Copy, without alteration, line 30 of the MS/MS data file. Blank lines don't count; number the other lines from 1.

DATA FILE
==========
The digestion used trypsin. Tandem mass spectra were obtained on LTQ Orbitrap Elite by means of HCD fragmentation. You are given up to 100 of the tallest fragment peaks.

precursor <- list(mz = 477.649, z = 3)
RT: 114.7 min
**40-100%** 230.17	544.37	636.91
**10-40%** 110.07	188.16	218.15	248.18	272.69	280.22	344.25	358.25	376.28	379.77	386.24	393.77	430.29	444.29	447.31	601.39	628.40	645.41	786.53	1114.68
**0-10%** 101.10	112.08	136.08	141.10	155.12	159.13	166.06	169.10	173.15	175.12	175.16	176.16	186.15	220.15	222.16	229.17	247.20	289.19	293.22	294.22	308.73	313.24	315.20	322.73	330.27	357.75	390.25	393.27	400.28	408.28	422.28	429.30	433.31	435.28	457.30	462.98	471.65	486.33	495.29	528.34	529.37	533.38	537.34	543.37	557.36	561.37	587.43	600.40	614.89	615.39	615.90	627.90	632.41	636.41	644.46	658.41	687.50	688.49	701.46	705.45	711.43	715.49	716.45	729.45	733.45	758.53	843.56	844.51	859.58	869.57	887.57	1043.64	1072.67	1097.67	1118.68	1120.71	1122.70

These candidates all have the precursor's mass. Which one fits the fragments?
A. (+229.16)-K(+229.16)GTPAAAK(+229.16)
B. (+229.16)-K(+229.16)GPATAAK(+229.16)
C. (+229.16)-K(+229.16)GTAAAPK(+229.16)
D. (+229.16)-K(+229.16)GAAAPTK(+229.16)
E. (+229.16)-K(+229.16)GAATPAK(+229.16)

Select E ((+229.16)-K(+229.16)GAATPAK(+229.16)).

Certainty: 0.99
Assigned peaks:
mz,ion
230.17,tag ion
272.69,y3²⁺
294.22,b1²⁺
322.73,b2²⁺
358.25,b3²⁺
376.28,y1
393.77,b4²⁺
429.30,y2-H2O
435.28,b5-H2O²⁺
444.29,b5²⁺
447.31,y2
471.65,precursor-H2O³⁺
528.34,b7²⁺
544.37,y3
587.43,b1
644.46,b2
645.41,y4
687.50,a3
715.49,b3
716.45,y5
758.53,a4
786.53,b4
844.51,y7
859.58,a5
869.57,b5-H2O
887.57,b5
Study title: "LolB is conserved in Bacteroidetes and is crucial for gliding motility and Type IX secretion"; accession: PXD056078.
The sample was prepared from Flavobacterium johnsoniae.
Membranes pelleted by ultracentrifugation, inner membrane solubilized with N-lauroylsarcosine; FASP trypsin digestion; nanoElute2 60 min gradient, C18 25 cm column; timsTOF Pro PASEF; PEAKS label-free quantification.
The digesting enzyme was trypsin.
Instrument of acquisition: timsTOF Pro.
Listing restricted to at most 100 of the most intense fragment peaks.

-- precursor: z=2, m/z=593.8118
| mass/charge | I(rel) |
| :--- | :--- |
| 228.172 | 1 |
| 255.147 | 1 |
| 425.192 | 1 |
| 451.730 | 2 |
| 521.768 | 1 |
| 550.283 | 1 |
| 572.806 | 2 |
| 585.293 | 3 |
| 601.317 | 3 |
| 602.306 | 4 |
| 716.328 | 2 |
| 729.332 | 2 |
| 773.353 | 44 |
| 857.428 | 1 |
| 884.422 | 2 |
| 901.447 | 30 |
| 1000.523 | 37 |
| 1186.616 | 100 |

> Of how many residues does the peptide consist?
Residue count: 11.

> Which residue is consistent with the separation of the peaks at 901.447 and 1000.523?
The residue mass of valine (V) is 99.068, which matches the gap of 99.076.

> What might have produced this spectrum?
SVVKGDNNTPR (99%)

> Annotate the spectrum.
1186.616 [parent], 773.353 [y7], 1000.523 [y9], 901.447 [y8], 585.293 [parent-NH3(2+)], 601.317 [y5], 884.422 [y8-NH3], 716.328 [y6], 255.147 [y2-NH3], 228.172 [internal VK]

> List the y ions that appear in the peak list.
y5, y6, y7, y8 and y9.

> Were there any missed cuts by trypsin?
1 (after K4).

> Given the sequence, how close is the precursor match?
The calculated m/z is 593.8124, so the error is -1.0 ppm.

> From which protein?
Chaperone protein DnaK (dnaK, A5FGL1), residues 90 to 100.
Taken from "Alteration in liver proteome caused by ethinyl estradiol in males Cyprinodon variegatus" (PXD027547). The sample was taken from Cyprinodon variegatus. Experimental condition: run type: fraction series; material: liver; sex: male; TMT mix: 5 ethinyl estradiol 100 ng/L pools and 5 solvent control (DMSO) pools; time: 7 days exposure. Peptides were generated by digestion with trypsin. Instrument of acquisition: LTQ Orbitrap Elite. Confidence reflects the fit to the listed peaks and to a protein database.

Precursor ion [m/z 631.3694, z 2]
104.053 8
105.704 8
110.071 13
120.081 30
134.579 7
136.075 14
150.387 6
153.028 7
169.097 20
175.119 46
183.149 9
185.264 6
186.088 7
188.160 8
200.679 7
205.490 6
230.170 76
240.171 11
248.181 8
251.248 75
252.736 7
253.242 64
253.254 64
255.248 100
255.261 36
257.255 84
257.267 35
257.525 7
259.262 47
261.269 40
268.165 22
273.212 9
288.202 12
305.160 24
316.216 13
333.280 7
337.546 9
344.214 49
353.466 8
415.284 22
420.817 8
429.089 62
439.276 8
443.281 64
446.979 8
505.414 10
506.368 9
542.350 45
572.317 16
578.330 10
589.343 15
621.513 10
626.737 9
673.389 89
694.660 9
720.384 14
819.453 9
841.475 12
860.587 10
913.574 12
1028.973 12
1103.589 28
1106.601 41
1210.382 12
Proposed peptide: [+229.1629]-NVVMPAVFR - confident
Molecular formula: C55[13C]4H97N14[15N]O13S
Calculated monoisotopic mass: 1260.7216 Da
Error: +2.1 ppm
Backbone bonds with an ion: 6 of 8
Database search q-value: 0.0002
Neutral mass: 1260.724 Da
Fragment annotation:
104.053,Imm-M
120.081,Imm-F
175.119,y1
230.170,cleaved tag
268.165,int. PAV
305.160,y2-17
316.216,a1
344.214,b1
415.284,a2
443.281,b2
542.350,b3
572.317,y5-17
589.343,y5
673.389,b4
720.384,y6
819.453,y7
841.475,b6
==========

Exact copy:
544.37,y3